Four top officials are leaving the MPs' expenses watchdog following a spat with Commons Speaker John Bercow.
The independent board members refused to reapply for their posts after Mr Bercow insisted they could not have their terms automatically renewed, as had been expected.
In a tense exchange of letters over the summer, Ipsa chairman Sir Ian Kennedy dismissed the idea that Mr Bercow was legally obliged to hold a full selection process - estimated to cost £100,000.
He also raised concerns over a "perception" that Mr Bercow was seeking to neuter Ipsa by turfing out Sir Scott Baker, Jackie Ballard, Ken Olisa and Isobel Sharp "wholesale" in January.
Sir Ian said: "There is no doubt that Ipsa has taken a number of decisions which have not proved popular with some MPs.
"But in our view, reinforced by the views of others, the decisions have been both necessary and appropriate... I am sure that you would not wish the temporary unpopularity of decisions to be perceived as providing grounds for challenging the continuing membership of those making the decisions."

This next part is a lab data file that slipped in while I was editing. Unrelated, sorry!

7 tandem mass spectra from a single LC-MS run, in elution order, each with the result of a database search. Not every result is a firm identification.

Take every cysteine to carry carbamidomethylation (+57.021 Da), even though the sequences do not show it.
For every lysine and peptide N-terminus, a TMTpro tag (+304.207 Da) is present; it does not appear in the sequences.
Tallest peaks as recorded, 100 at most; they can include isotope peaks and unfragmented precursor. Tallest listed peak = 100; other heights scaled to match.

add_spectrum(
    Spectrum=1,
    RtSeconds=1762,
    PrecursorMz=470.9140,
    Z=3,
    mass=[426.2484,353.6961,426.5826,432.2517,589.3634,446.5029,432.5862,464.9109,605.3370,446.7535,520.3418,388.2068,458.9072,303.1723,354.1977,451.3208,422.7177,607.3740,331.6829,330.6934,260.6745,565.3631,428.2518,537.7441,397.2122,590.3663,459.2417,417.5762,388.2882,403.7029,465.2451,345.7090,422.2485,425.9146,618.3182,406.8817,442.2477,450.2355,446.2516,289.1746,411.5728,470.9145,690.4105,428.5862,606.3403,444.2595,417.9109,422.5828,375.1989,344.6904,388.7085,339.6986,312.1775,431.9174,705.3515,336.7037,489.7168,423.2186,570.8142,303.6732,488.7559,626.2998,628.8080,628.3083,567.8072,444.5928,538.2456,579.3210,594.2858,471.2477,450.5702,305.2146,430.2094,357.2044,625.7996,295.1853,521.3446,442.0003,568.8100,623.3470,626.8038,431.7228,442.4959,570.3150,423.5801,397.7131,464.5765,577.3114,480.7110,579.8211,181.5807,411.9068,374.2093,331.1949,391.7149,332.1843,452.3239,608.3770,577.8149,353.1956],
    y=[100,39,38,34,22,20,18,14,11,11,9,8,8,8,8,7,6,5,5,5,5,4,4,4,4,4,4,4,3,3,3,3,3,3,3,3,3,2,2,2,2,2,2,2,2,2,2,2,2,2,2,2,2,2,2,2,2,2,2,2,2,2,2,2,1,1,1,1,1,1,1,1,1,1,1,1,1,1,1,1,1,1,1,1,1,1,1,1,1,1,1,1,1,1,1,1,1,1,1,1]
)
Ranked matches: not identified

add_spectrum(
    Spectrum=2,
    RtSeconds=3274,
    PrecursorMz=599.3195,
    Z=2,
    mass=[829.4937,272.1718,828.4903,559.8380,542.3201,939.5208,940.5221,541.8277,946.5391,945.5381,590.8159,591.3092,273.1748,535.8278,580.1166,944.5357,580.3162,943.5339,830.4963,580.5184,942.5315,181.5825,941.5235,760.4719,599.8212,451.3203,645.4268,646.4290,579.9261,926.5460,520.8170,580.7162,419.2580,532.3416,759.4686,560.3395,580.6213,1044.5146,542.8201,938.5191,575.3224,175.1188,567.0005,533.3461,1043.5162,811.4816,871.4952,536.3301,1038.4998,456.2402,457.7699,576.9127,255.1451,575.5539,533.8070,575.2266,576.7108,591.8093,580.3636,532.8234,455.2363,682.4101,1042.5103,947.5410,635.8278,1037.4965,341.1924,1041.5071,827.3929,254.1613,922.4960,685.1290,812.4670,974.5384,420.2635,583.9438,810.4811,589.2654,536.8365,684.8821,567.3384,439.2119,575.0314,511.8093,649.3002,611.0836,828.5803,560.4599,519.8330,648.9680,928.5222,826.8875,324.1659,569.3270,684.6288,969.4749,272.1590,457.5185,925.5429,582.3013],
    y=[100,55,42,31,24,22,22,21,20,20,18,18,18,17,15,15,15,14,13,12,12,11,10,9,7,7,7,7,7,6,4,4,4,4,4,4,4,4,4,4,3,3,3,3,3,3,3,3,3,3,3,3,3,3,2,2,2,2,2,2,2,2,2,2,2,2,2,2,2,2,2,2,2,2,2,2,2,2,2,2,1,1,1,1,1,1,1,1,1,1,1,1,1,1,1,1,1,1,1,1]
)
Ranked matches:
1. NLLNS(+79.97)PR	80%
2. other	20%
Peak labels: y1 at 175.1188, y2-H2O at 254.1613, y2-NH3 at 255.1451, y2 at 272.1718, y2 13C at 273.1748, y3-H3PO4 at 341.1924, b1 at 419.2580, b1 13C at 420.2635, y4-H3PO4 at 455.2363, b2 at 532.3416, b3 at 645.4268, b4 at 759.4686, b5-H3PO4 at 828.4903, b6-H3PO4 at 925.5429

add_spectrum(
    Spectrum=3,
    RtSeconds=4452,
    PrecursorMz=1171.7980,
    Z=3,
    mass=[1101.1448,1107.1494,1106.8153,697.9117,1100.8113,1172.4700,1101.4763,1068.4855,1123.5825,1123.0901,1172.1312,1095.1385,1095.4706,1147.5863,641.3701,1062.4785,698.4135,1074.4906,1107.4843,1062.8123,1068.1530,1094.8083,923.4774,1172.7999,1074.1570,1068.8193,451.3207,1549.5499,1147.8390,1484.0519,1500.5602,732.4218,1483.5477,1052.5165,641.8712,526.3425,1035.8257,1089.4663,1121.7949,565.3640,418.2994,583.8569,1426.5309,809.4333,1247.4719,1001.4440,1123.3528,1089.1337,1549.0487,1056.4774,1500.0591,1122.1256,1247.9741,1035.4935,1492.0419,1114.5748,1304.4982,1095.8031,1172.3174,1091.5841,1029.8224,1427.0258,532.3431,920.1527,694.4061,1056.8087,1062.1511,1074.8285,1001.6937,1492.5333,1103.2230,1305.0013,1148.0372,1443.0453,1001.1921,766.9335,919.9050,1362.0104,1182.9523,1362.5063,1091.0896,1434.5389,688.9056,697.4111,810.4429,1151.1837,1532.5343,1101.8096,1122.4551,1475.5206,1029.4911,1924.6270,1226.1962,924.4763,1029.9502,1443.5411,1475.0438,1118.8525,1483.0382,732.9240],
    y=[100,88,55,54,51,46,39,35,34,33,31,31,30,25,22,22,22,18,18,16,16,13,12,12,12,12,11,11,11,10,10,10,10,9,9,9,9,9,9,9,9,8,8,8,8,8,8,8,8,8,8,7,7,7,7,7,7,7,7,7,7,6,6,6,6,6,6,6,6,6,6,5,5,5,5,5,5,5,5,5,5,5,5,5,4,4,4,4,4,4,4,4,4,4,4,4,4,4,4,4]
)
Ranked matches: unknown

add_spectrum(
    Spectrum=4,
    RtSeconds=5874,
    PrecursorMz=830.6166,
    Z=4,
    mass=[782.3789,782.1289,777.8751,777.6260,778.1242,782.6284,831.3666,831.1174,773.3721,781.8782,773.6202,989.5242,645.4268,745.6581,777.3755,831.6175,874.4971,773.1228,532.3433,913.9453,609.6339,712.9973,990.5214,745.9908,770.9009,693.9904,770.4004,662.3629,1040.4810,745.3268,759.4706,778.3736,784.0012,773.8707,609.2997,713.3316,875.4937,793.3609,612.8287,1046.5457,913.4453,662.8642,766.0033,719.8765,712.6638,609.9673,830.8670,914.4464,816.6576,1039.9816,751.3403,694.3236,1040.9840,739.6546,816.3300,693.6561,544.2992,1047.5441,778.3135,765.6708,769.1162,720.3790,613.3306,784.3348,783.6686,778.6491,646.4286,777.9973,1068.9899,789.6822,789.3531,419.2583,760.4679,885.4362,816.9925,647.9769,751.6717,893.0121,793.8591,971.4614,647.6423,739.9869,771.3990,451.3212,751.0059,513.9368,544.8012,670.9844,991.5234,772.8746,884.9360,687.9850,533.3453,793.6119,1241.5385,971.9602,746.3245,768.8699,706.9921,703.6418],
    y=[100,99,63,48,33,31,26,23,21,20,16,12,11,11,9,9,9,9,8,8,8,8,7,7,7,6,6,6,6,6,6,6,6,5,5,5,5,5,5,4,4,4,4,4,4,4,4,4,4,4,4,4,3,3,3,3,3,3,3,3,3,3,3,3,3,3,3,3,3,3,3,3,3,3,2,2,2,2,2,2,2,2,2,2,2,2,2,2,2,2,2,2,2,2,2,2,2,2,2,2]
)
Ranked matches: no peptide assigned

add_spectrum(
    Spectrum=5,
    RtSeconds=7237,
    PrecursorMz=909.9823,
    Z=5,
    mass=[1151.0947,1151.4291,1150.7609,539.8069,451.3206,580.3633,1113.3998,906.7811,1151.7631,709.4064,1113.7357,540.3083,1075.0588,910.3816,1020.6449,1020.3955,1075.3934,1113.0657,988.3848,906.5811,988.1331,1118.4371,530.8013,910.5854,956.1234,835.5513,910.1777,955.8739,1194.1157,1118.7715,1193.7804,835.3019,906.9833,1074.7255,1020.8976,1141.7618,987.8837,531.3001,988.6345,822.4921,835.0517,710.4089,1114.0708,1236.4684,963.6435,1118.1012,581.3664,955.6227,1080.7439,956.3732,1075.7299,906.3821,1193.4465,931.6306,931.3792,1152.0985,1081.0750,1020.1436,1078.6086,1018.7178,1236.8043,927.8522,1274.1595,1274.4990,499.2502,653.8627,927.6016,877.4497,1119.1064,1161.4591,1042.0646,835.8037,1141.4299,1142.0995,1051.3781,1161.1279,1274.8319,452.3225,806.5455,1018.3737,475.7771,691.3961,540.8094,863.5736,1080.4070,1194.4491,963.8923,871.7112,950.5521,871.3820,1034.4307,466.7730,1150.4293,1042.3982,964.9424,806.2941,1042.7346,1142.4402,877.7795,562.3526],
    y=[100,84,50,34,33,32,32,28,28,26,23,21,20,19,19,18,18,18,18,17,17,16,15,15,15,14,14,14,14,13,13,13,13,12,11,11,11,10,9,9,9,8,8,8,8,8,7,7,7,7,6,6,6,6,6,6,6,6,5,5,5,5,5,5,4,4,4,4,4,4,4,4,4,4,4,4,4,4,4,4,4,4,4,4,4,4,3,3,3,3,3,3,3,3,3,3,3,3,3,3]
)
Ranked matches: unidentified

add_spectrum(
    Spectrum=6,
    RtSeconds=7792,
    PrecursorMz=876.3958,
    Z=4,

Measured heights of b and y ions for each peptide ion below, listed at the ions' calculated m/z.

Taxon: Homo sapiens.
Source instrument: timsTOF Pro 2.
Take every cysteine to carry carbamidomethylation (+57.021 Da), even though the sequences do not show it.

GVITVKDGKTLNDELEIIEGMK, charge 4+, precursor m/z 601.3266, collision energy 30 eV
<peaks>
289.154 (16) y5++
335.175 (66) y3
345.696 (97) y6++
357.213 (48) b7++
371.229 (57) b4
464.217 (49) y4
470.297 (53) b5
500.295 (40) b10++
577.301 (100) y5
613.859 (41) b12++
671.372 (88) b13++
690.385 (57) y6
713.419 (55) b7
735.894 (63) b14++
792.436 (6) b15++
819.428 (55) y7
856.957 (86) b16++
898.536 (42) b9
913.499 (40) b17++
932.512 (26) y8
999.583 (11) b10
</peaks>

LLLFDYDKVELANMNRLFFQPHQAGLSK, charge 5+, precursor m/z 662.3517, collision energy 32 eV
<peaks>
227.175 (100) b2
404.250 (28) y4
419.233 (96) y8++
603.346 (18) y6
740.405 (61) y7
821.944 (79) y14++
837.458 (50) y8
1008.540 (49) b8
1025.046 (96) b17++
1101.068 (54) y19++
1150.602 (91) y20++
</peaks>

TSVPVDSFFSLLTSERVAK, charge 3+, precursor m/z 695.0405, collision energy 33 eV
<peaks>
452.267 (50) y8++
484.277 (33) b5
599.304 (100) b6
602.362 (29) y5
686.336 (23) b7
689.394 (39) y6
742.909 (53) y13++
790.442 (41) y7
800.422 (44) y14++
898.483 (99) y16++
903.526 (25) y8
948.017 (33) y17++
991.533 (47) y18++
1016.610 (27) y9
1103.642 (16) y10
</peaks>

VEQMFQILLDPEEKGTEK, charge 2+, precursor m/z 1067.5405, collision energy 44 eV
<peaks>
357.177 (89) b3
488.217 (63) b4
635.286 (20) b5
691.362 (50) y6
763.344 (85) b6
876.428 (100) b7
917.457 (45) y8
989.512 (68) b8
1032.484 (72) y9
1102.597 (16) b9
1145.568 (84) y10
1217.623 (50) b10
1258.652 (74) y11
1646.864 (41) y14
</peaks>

He added: "It is in nobody's interest for expenses once again to become a live issue in the shape of a debate about the future composition of the Board and what this might say about Ipsa's role as an independent regulator. I make no apologies for pointing out the fact that there is much at stake here, not least the reputation and future standing of Ipsa and indeed the reputation of parliament itself."
In a letter in April, Mr Bercow said the Parliamentary Standards Act 2009 "requires each board position to be subject to fair and open competition at the end of every fixed term".
"I have been advised further that were I, as Speaker, to direct that any appointment be carried out by any procedure other than on merit on the basis of full and open competition, that direction would be amenable to judicial review," he wrote.
But Sir Ian said that only applied to "initial" appointments, and an open competition was only usually held if the serving members' performance had been "unsatisfactory". Highlighting the risk that new board members would be seen as "placemen/women of Parliament", he stressed there was "no good reason" for shaking up the appointments process.